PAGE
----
Republication from Archaeology.org
By the mid-second millennium B.C., the use of horses in warfare had become common throughout the Near East and Egypt. This development was made possible by advances both in the design of chariots, in particular the invention of the spoked wheel, which replaced the solid wooden wheel and reduced a chariot’s weight, and the introduction of all-metal bits, which gave chariot drivers more control over their horses. Though chariot warfare was expensive, and its effectiveness was determined by the durability of the chariots and suitability of the terrain, the vehicles became essential battlefield equipment.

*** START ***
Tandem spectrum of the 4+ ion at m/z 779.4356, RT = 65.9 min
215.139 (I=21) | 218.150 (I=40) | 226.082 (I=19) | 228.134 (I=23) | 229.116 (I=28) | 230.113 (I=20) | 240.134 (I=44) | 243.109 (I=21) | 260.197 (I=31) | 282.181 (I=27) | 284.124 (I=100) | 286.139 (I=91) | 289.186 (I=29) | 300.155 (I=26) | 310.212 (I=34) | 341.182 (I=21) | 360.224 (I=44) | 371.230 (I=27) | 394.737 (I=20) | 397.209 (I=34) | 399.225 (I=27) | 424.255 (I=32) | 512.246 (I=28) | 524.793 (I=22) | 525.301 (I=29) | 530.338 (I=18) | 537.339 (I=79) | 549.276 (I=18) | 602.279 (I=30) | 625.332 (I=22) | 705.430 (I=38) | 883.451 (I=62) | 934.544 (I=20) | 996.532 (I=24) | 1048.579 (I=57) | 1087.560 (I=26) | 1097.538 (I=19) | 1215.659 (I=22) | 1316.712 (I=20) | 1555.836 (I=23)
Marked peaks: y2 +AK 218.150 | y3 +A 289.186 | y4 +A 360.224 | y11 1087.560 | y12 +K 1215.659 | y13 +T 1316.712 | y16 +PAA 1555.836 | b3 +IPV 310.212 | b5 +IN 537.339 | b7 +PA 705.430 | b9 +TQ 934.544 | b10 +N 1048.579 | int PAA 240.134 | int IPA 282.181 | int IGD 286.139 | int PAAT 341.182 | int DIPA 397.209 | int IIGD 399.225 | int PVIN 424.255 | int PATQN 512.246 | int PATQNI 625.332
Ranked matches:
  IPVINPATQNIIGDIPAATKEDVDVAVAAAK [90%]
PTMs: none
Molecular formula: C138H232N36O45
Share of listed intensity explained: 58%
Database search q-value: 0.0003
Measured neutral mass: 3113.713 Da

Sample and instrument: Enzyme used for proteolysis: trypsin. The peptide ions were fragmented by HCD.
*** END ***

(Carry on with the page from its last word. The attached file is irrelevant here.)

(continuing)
According to archaeologist Brian Fagan of the University of California, Santa Barbara, Bronze Age chariots acted largely as mobile archery platforms, with the bulkier four-wheeled ones also being used to carry kings into battle or to allow generals to observe the fighting. Lighter two-wheeled versions, such as those found in Tutankhamun’s tomb, were better suited to carrying a single archer and a driver.